We were moving about from one spot to another, surveying the scene with that clearheadedness which comes after an all night session. We must have made ourselves pretty conspicuous shuffling about that way with our coat collars turned up and never once crossing ourselves and never once moving our lips except to whisper some callous remark. Perhaps everything would have passed off without notice if Fillmore hadn't insisted on walking past the altar in the midst of the ceremony. He was looking for the exit, and he thought while he was at it, I suppose, that he would take a good squint at the holy of holies, get a close up on it, as it were. We had gotten safely by and were marching toward a crack of light which must have been the way out when a priest suddenly stepped out of the gloom and blocked our path. Wanted to know where we were going and what we were doing. We told him politely enough that we were looking for the exit. We said "exit" because at the moment we were so flabbergasted that we couldn't think of the French for exit. Without a word of response he took us firmly by the arm and, opening the door, a side door it was, he gave us a push and out we tumbled into the blinding light of day. It happened so suddenly and unexpectedly that when we hit the sidewalk we were in a daze. We walked a few paces, blinking our eyes, and then instinctively we both turned round; the priest was still standing on the steps, pale as a ghost and scowling like the devil himself. He must have been sore as hell. Later, thinking back on it, I couldn't blame him for it. But at that moment, seeing him with his long skirts and the little skull cap on his cranium, he looked so ridiculous that I burst out laughing. I looked at Fillmore and he began to laugh too. For a full minute we stood there laughing right in the poor bugger's face. He was so bewildered, I guess, that for a moment he didn't know what to do; suddenly, however, he started down the steps on the run, shaking his fist at us as if he were in earnest. When he swung out of the enclosure he was on the gallop. By this time some preservative instinct warned me to get a move on. I grabbed Fillmore by the coat sleeve and started to run. He was saying, like an idiot: "No, no! I won't run!" "Come on!" I yelled, "we'd better get out of here. That guy's mad clean through." And off we ran, beating it as fast as our legs would carry us.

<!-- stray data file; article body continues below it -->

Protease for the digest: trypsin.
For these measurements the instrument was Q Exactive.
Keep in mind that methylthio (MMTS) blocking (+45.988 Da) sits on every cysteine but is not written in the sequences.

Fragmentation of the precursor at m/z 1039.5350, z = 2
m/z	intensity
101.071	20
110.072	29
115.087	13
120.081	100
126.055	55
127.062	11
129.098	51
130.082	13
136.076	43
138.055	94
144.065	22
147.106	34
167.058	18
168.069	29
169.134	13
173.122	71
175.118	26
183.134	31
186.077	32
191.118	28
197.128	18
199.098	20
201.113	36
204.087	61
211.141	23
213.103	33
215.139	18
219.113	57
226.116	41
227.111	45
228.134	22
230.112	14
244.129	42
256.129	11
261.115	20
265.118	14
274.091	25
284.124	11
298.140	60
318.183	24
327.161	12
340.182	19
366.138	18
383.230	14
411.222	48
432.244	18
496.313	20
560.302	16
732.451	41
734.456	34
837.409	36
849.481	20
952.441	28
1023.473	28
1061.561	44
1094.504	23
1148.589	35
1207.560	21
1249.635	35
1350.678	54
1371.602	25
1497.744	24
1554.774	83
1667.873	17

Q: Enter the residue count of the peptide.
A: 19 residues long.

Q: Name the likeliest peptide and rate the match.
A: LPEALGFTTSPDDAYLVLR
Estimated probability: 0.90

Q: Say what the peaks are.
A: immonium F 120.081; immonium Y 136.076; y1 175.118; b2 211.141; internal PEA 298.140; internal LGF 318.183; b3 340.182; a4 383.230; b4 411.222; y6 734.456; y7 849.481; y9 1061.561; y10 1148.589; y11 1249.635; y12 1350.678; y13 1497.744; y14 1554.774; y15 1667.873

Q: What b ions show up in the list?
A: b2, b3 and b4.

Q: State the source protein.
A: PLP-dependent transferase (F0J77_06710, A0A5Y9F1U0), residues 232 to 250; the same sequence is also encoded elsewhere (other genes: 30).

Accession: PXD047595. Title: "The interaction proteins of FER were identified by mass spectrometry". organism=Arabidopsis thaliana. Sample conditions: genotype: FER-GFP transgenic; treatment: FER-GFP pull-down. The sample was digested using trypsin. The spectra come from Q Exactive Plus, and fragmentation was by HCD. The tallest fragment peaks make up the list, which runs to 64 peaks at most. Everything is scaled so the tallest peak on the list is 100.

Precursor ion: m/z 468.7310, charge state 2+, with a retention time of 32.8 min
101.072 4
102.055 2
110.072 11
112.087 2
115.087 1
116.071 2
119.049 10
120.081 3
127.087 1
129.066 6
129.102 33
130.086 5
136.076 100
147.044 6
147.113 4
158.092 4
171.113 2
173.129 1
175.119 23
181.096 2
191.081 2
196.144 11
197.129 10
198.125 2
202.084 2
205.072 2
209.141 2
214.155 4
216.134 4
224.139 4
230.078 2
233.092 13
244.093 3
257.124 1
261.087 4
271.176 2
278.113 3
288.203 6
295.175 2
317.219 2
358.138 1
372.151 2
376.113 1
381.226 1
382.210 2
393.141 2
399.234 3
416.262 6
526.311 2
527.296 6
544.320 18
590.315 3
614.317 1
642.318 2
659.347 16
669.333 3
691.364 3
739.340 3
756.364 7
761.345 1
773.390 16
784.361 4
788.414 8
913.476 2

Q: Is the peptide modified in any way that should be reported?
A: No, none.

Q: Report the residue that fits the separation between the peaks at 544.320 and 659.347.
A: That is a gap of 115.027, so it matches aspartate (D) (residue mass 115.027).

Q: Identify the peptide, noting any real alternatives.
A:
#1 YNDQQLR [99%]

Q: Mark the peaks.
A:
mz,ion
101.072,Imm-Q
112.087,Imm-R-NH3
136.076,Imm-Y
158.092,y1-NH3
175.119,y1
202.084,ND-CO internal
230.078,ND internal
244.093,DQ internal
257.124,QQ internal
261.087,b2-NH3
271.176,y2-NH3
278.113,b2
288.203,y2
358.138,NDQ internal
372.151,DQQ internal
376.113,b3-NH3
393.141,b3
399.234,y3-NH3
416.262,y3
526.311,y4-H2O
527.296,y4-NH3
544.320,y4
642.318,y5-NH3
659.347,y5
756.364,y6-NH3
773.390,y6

On the way to Dijon, still laughing about the affair, my thoughts reverted to a ludicrous incident, of a somewhat similar nature, which occurred during my brief sojourn in Florida. It was during the celebrated boom when, like thousands of others, I was caught with my pants down. Trying to extricate myself I got caught, along with a friend of mine, in the very neck of the bottle. Jacksonville, where we were marooned for about six weeks, was practically in a state of siege. Every bum on earth, and a lot of guys who had never been bums before, seemed to have drifted into Jacksonville. The YMCA, the Salvation Army, the firehouses and police stations, the hotels, the lodging houses, everything was full up. Complet absolutely, and signs everywhere to that effect. The residents of Jacksonville had become so hardened that it seemed to me as if they were walking around in coats of mail. It was the old business of food again. Food and a place to flop. Food was coming up from below in trainloads – oranges and grapefruit and all sorts of juicy edibles. We used to pass by the freight sheds looking for rotten fruit – but even that was scarce.